Why Organizational Empathy Is Needed Now More Than Ever
Wednesday May 27th, 2020
Estimated time to read: 1 minute, 45 seconds
Extract: During this period of uneasiness and uncertainty, it’s more important than ever for managers to use empathy in their leadership.
The global pandemic has affected everyone, and every business.
Change is hard for most people, and the world is currently experiencing a great deal of it. Managers must demonstrate empathetic leadership while also managing rapidly evolving work dynamics and maintaining as positive a work environment as possible.
Here are a few specific areas where showing empathy as a leader is of particular importance.
When you have to conduct layoffs
The sad truth about this pandemic is that it has taken a large toll on many businesses. Some will have no choice but to reduce their workforce in order to maintain financial stability.
In a survey conducted by Chicago-based outplacement firm Challenger, Gray & Christmas Inc., nearly half of respondents said they will likely lay people off over the next three months; 18% have already conducted temporary or permanent layoffs.
Letting people go is one of the hardest parts of being a manager. It’s always important to approach this task with empathy, but in this environment, it’s even more critical. The job landscape is grim - 37% of respondents to the same survey said they’ve instituted a hiring freeze.
To handle this situation empathetically, be sure to give individualized attention and adequate time to each team member you have to let go.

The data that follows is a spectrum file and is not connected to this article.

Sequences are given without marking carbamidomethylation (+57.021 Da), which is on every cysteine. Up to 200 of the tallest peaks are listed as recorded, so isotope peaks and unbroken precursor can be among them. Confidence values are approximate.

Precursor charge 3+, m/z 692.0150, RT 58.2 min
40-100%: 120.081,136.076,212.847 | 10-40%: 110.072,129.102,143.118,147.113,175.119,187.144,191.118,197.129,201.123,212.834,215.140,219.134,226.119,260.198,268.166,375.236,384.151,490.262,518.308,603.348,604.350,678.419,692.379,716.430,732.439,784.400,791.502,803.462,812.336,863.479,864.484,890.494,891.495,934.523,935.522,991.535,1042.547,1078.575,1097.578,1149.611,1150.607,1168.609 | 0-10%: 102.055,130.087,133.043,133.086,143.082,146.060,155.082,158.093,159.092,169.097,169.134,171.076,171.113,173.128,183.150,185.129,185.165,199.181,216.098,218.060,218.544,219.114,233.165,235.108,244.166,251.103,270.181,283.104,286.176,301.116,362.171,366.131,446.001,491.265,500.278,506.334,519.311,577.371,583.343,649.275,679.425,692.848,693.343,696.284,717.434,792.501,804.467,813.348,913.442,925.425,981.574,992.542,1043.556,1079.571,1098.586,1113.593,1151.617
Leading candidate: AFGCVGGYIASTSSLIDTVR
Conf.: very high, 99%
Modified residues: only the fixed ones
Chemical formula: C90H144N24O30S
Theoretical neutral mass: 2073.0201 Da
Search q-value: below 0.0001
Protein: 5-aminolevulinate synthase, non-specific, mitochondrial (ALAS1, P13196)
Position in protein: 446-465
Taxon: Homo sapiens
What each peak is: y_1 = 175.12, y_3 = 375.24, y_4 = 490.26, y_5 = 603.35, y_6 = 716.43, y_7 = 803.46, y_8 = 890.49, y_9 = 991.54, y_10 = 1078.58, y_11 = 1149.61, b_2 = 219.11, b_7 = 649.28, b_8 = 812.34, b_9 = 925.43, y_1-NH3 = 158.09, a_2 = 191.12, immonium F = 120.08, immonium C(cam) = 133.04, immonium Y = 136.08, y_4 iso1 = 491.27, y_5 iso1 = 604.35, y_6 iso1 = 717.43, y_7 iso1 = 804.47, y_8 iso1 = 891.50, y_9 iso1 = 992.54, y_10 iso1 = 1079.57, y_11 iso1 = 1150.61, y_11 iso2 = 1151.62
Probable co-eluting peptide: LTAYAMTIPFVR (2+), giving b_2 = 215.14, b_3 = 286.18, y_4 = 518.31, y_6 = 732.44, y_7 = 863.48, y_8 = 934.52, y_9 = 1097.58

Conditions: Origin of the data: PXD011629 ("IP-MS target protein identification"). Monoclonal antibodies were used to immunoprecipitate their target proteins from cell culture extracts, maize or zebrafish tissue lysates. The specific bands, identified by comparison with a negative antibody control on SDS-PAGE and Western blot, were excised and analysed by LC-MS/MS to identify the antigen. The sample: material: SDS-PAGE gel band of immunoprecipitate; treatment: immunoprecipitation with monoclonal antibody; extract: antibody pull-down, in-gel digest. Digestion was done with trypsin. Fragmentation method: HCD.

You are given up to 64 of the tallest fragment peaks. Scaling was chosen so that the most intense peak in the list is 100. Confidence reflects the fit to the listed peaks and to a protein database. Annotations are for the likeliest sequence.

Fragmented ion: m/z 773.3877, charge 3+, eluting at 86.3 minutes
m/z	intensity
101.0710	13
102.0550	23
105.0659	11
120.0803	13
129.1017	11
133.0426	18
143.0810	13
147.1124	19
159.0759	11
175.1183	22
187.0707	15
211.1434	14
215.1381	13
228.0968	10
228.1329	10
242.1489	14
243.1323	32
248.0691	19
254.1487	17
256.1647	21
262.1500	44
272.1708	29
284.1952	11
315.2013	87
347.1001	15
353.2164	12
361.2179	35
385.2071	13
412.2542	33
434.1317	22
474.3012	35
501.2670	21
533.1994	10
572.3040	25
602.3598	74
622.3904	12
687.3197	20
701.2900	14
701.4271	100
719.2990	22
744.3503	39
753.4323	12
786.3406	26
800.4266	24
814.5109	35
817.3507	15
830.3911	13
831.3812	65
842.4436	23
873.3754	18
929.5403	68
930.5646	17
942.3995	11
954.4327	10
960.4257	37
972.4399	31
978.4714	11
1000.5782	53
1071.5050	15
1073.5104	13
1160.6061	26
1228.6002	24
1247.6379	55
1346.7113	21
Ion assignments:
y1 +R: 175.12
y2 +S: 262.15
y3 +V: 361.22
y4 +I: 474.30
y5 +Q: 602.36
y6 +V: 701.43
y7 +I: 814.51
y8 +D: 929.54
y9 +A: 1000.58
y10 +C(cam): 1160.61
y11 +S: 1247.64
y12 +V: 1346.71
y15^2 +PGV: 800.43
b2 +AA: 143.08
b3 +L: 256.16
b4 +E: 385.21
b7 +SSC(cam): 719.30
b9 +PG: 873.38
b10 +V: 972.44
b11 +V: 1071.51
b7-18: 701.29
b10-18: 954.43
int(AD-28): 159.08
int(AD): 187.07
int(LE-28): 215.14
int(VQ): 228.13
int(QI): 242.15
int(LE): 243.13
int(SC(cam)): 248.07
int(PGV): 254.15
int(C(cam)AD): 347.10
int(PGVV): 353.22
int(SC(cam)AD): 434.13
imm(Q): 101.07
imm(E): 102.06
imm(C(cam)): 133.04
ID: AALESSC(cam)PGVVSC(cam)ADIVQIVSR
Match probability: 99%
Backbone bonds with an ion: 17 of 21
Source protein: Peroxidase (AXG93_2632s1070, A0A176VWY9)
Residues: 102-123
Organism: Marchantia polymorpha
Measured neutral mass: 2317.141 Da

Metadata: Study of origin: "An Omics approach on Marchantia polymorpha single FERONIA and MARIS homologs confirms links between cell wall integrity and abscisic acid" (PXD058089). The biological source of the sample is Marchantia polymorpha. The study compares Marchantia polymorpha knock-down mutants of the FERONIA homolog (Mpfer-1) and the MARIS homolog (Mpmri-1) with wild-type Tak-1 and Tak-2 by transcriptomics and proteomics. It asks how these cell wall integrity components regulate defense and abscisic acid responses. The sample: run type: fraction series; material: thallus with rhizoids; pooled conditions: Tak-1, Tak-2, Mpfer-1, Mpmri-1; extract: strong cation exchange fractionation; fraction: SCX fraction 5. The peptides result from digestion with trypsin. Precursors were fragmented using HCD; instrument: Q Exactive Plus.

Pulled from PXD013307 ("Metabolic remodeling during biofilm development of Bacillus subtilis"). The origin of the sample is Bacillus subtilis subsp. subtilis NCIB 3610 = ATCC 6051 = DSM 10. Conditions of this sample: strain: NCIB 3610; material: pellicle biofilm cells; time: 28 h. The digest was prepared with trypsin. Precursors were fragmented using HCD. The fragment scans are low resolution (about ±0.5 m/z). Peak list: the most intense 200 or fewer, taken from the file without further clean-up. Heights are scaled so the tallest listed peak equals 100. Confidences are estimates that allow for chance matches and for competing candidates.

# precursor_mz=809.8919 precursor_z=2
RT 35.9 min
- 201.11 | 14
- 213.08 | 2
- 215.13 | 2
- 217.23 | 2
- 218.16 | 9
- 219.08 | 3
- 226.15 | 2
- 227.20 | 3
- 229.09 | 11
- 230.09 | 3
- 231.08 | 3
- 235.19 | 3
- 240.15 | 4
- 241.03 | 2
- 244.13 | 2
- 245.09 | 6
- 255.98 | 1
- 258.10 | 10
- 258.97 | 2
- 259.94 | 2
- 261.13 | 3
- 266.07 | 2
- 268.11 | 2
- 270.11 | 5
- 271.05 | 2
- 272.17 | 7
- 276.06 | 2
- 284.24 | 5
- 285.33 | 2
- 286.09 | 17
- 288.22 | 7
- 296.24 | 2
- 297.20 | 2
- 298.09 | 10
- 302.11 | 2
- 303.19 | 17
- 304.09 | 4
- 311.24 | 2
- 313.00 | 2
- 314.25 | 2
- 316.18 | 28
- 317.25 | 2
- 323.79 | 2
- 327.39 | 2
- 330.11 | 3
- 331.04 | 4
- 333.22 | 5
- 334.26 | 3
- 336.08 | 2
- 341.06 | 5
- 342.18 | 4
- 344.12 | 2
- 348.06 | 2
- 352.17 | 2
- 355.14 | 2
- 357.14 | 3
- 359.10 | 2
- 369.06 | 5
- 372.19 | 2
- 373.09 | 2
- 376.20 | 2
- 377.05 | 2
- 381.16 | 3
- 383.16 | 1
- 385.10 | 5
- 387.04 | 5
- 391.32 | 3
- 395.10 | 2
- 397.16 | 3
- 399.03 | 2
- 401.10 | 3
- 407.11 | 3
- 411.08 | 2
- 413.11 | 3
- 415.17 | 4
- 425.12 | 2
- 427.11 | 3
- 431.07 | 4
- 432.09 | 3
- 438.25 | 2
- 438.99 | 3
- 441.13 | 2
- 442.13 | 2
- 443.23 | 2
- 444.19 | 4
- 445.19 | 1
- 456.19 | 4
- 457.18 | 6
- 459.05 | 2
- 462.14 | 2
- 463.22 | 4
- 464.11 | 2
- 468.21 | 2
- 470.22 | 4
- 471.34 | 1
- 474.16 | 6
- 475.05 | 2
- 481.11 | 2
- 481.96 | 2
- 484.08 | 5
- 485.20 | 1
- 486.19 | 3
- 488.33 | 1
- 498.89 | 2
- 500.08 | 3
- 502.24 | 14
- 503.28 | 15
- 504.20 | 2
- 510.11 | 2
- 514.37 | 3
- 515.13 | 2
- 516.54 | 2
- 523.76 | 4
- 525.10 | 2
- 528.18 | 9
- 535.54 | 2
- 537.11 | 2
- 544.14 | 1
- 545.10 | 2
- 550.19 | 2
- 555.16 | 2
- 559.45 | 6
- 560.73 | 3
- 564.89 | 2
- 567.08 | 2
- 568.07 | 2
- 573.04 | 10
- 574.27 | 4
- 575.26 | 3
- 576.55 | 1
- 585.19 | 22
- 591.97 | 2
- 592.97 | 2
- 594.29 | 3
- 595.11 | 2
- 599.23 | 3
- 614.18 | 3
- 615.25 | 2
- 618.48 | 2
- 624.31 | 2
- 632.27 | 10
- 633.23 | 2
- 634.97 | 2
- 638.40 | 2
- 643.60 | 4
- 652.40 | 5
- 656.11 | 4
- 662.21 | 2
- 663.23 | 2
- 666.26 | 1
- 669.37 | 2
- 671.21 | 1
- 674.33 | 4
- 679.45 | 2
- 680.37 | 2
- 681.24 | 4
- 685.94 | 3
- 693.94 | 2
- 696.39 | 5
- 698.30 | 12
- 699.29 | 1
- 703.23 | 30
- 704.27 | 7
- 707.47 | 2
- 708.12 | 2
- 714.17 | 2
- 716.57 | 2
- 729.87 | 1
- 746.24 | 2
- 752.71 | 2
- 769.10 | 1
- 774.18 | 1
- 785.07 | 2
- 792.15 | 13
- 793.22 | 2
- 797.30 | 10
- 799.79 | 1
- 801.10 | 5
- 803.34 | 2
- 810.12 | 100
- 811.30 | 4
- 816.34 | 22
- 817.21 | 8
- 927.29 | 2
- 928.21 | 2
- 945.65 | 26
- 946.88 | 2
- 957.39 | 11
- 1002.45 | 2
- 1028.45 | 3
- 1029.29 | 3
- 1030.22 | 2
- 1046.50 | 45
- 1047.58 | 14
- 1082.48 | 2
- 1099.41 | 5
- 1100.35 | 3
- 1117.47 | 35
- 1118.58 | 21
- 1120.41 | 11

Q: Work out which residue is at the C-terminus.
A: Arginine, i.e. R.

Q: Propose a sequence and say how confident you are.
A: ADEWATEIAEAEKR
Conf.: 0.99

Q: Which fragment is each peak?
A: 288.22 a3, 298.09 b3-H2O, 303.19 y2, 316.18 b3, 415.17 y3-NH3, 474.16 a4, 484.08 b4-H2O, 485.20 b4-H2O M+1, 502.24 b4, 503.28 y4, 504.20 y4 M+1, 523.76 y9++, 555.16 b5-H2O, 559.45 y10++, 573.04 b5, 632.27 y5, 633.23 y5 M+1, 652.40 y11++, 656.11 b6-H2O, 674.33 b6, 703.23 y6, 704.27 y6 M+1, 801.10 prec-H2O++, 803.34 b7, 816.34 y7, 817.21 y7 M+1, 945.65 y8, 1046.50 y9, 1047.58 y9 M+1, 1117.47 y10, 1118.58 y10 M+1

Express gratitude for the contributions they’ve made, and let them know why they’re being laid off, Harvard Business Review recommended. Answer any questions they have immediately and directly. Finally, offer any support you can reasonably provide them.
When people are adjusting to work-from-home arrangements
Nearly all respondents to Challenger, Gray & Christmas’ survey said they’re implementing work-from-home policies in some capacity. Switching to a remote work arrangement can be challenging, especially at a time when so many people are doing so simultaneously.
What this change looks like for each individual will be different. They will have to learn how to balance home life with work life at the same time as they’re figuring out the best work-from-home configuration. Some will also have to take on childcare or homeschooling responsibilities they didn’t anticipate.
Take the time to check in with each of your team members. Find out if they’re encountering obstacles in their new work environment and offer assistance where you can.
When people are simply feeling overwhelmed
These are unprecedented times. It’s understandable - expected, even - that people will feel stressed and uncomfortable. Even if your employees seem to be managing these changes with ease, it’s important to let them know you’re available to help.
In an article for Business Insider, leadership coach Alain Hunkins recommends that managers ask three questions:
- How are you feeling?
- What’s distracting you?
- How can I support you?
Showing your employees that you care can go a long way in promoting good communication throughout your company during this odd and, frankly, uncomfortable time.